Excuses, excuses, but it seemed the week through everything in the book at us. First Rocco, and then our two primary computers going down, but this is precisely the time folks are at their most vulnerable. It isn’t enough to simply throw money at the issue, as in the back of my mind is that whole rainy day thing. The time to start thinking critically about budgets and necessary expenditures is well before that final day at the office. Ana and I began slowing down on our spending well before Christmas, mapping out strategies and contingencies. I was concerned about the loss of one computer, but our back up laptop(say that fast three times) was a real blow.
Most of us have been through tough times. I can’t think of a more difficult time in my life than when Ana first got here from Europe. To say it was a struggle was an understatement, and it it seemed as if the world was bullying us. It seemed as if the world was intent on destroying us, for all the trials and calamities that came our way, including a tire coming off the car while we were driving. The world wasn’t conspiring against us, of course, but when your back is to the wall every challenge becomes a moral one.
We’re in a far better position to weather these storms now. Not that I’d like to necessarily press that luck. This time our nearly new Honda is paid for. We’ve got assets to lean on, if worse comes to worse, and I like to think we’re a bit smarter. I know Ana is. I hope to hell I am.
My job skills and experience have certainly grown. I benefited from working in the IT field, doing logistics for a major airline, and innovating an industry alongside an awesome team. Indeed, innovation and communication were cornerstones of the job. Working in real time with stations and costumers around the planet required precise management and communication skills. There is an art to issue resolution and working to goals and deadlines, in which millions of Dollars hang in the balance across oceans, continents and among diverse and different cultures. With media, social media, broadcasting, publishing, I have a great deal to offer an employer. Now the key will be in finding that best fit for them and for me.
But the preparations for a proper job search can be immense. I think that’s why I found the national conversation on the country’s debt these past two years sometimes ridiculous. As the nation plunged into the dark and uncharted abyss of a very manufactured financial crisis critics decried taking the nation into debt to stem the damage to the overall economy. Sometimes it is the only thing to do. I’m first to argue against that foolish notion that the country should be run like a household. It isn’t a household, and besides, the people who say that talk in platitudes about their checkbook, and how dutiful they are to pay the bills monthly to balance their account. Somehow they forget they probably have a car note, a mortgage and more, and if they don’t have any of those things, they are among the very few and aren’t a part of the real conversation.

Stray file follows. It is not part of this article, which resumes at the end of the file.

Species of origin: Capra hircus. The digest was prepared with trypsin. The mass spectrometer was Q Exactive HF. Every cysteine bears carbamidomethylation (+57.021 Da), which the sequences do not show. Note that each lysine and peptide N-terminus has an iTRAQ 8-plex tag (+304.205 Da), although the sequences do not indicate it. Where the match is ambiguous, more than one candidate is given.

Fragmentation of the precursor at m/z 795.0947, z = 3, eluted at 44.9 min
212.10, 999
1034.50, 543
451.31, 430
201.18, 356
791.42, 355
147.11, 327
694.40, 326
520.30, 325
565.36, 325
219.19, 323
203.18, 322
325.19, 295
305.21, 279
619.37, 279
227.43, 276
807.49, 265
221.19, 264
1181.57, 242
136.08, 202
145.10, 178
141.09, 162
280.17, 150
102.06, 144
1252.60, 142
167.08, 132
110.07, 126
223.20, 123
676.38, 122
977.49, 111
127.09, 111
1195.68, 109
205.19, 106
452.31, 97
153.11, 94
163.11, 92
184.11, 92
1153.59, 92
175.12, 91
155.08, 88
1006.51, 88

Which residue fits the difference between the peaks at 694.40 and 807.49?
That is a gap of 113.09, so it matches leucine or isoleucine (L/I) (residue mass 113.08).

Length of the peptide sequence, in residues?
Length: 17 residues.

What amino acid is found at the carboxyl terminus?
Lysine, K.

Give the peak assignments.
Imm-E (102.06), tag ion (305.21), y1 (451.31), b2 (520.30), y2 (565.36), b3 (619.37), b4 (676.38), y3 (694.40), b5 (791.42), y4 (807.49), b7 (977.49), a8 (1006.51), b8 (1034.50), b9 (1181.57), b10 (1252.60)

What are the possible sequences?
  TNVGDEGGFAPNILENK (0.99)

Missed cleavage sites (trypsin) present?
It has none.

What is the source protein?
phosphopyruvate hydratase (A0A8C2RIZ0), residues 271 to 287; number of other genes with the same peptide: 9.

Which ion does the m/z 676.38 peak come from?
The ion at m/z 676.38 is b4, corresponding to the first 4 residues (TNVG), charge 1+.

For the job I want, it is going to cost us something up front. I’ll have to chance a little debt for a few new and contemporary suits, particularly since I’m about 30 pounds, much leaner and in far better shape that I was for the 4 suits I could swim in now hanging in the closet. I’m good on ties, and thinking about an interview-ready pair of shoes. The computers, or at least one of them is imperative for a modern job search. Luckily it was fixable for not a great deal of cash, but I was very seriously prepared to spring for a new or rebuilt system. Funny that we have all heard the old saying, “you’ve got to spend money to make money.” It is true. All those partisan geniuses in the media and government somehow missed that old adage.
So earlier today I got off the first serious queries to prospective employers. There were just two. They were based off a tip from a friend. I did the requisite research on both, using industry acumen building an argument why I would be right for the position, highlighting pertinent experience and background for each cover letter, and tailoring the resume to each position if necessary. That final detail, I think, is a weak spot for a lot of job seekers. The cover letter is viewed as this malleable tool, but all too often it is as if the resume is written in stone. With a bit of computer know how, a bit of copy/cut and paste and alignment knowledge, a one or one and a half page resume can be reworked in 10 or 15 minutes.
Tomorrow, the importance of maintaining a schedule, and the best recipe for perfect sweet potato fries…
Tune in every Sunday 9-0am only on Chicago’s Progressive Talk, WCPT for the Revolution and Beer segment as Brian Murray and I sample the beer of the week with the Our Town gang, and run down the grassroots calendar for the week. If you’re tired of talk, talk, talk radio, this is do something radio. Have a beer. Get involved.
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